Sometimes, the effort it takes to find sunken treasure is worth it, as was the case of the Whydah ship. This ship, to this day, is still the only one in existence to have its pirate history documented and confirmed. Its seafaring history is not a happy one nor did it gain a reputation for doing anything good, but much of its allure comes from the man who sailed it: Black Sam Bellamy. The captain had a notorious reputation and seemingly stopped at nothing to increase the treasure under his belt (or, in this case, under his ship deck). His money - in the form of rare and valuable coins - was made by the slave trade, as he sold slaves all around the Caribbean. Many of them found a type of freedom in joining his ship crew which is how Black Sam ended up with such a vast army of people on the Whydah, however, they weren't truly free. Subject to his will, which included the robbing of 54 other ships, he was both revered and feared.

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His reign began between the 17th and 18th centuries and continued until the Whydah sank in 1717, dragging down with it an estimated 180 pirates, and tens of thousands of coins that Black Sam had stashed. What began as a slaving ship soon turned into a true pirate ship when Black Sam captured it, however, being a pirate during the 18th century was nothing like it's depicted in Hollywood. Pirates were brutal, harsh, selfish men, caring about one thing and one thing only: Treasure.

The Search For The Whydah

The ship itself was discovered by a man named Barry Clifford, who discovered the wreck back in 2014. The process of finding her, however, was not an easy one. The journey to find the Whydah actually began in 1982 after Clifford had listened to stories of the pirate ship and its captain as a kid. With determination, he studied various maps that would have given an indication as to where the ship actually sunk - but it was not nearly as easy as simply reading a map today. With ocean currents and general deterioration, it's incredible that the ship was even found, let alone identified. After having sunk in 1717, any number of things could have happened to cause the ship to be nothing more than a rotting pile of wood on the ocean floor.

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When it was finally discovered off the coast of Cape Cod, Clifford and his team made a striking discovery that told him, and the rest of the world, that the Whydah existed - and it was about to be unearthed. Dive teams had dug 30 feet into the seabed before finding a coin that was estimated to be from 1684, which told them they were headed in the right direction, literally. This coin had been frozen to a cannonball which was another good sign for the team, as a cannonball was synonymous with ships during that time period. Not long after, a ship bell was found that read, 'The Whydah 1716.' It was then that the team knew they had struck gold... literally.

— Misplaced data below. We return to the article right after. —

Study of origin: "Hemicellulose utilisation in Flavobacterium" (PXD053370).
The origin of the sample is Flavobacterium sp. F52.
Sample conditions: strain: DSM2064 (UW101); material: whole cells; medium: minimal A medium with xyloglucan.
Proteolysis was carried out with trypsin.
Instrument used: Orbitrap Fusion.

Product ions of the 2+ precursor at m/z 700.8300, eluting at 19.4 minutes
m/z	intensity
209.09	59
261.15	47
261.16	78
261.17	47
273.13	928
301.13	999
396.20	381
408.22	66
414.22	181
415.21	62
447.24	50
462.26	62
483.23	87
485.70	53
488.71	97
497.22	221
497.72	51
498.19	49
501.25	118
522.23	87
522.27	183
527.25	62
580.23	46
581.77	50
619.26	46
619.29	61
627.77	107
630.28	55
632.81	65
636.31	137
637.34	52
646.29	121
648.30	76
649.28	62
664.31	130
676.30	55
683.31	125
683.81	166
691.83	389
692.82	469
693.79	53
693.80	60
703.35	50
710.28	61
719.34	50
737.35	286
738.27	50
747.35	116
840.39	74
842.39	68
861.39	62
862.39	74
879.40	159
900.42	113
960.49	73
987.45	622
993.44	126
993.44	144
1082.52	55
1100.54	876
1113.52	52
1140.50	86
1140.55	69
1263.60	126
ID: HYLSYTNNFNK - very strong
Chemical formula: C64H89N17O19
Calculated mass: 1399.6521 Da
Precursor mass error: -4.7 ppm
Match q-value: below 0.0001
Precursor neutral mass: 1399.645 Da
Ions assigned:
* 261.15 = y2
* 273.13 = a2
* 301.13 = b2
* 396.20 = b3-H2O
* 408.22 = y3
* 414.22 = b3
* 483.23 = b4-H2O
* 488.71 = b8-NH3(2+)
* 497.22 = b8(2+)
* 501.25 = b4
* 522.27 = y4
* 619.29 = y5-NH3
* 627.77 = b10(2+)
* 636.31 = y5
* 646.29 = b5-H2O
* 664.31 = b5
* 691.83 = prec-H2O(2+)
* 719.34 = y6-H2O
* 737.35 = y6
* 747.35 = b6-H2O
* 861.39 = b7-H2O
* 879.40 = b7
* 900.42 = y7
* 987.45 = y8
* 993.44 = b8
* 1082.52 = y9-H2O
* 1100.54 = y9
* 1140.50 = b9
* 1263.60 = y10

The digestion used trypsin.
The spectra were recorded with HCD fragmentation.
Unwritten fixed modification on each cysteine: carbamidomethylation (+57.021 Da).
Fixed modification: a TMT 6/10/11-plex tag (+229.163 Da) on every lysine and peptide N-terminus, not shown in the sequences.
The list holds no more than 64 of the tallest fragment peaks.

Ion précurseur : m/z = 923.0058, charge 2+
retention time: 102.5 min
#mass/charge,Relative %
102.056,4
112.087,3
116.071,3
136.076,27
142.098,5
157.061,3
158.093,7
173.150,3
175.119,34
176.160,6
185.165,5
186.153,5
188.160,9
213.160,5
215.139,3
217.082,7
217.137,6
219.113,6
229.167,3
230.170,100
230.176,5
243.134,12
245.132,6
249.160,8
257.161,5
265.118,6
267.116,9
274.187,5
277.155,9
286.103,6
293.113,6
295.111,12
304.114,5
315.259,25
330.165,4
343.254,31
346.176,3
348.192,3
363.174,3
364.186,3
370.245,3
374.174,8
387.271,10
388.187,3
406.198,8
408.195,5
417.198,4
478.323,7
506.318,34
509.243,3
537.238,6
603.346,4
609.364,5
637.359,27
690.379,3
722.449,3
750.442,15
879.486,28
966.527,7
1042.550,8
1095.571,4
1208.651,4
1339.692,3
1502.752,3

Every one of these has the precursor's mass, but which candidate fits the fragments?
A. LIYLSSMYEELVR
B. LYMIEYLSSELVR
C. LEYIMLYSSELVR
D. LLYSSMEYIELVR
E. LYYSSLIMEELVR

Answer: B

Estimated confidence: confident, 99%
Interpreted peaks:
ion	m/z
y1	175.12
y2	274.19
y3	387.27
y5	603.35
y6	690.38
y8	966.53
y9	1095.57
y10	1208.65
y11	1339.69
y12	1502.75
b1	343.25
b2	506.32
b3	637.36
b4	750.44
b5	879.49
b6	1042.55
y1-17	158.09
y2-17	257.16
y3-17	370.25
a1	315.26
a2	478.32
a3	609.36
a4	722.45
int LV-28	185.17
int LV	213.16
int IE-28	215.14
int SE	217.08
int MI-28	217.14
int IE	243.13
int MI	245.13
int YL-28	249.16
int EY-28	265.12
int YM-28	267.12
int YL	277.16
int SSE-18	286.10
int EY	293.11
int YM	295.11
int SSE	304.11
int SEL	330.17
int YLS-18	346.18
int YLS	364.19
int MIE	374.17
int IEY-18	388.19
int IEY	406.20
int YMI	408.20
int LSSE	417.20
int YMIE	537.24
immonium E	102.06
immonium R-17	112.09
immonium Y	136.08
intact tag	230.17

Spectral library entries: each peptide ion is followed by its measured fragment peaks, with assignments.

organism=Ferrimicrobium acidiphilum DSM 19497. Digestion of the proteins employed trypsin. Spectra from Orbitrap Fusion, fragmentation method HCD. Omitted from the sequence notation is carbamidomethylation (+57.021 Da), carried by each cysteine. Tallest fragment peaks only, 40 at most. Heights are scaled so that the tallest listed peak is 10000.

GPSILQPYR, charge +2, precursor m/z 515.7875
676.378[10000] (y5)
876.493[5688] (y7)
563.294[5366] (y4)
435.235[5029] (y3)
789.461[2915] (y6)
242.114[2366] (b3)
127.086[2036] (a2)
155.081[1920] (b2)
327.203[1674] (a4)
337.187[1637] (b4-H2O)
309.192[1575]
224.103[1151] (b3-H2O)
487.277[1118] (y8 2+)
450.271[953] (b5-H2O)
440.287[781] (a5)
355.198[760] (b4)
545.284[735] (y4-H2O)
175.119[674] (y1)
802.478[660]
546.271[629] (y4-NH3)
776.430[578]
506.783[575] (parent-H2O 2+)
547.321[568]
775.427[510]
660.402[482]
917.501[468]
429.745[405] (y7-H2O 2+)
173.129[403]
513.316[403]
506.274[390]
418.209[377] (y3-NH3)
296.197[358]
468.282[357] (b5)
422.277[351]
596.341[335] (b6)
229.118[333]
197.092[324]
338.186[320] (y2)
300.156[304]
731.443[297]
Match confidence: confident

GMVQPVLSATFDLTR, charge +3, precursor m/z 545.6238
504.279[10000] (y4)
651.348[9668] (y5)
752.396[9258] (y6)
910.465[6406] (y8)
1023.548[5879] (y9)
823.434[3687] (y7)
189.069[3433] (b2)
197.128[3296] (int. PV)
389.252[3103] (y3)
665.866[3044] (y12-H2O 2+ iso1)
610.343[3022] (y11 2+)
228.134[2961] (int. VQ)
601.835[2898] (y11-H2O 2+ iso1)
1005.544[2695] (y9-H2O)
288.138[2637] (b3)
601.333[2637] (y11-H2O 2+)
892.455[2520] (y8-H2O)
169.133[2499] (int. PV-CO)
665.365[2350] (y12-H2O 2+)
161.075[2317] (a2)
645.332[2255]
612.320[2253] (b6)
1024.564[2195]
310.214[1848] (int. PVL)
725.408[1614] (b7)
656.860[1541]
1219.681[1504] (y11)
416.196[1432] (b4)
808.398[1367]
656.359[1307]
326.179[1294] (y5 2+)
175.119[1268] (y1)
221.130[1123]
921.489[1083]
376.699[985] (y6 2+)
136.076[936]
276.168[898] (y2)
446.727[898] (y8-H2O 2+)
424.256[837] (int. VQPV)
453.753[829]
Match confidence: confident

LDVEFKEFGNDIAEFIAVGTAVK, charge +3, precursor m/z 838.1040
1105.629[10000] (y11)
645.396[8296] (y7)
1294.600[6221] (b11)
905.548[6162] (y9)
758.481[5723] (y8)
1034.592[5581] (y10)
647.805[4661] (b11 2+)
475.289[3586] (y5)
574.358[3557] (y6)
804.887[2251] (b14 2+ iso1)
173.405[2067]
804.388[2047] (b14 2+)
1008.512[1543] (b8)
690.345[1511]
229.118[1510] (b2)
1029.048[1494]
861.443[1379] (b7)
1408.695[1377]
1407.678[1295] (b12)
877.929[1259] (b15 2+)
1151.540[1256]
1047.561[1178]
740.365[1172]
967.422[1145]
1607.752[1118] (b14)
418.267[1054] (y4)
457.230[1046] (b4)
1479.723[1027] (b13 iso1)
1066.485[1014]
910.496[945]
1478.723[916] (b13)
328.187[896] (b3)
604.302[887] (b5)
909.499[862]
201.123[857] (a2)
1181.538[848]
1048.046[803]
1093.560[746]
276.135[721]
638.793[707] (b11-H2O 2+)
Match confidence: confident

The Ship And Its Contents

Black Sam was such a vicious pirate that the Whydah was actually the 50th ship he had stolen. It was built by the Royal African Company and along with Black Sam's stolen loot, was also filled with money transactions from the slave trade that had been ongoing at the time, a dark and tragic time during the 17th-century timeline. This is how it was determined that much of Black Sam's crew were slaves before choosing freedom with Black Sam, and while 180 men went down with the ship in 1717, eight survived and went onto trial in Massachusetts.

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After the discovery of such a tremendous era in history, the State of Massachusetts attempted to force Clifford into selling his findings because, according to the State, a third of it was owned by them. However, Clifford challenged this in the Supreme Court before being granted ownership of the entire thing - the ship and its contents. Back in 2014, Clifford hoped to open a museum to showcase the state's history - and now, visitors can experience it for themselves at the Whydah Pirate Museum in Yarmouth, Massachusetts. According to its website, the Whydah Pirate Museum is home to the largest collection of pirate artifacts from any one ship, and much of it is on display for visitors as they go through each informative exhibit. The museum is open daily except for Mondays and provides insight and education about what life was like as a pirate, and on a pirate ship.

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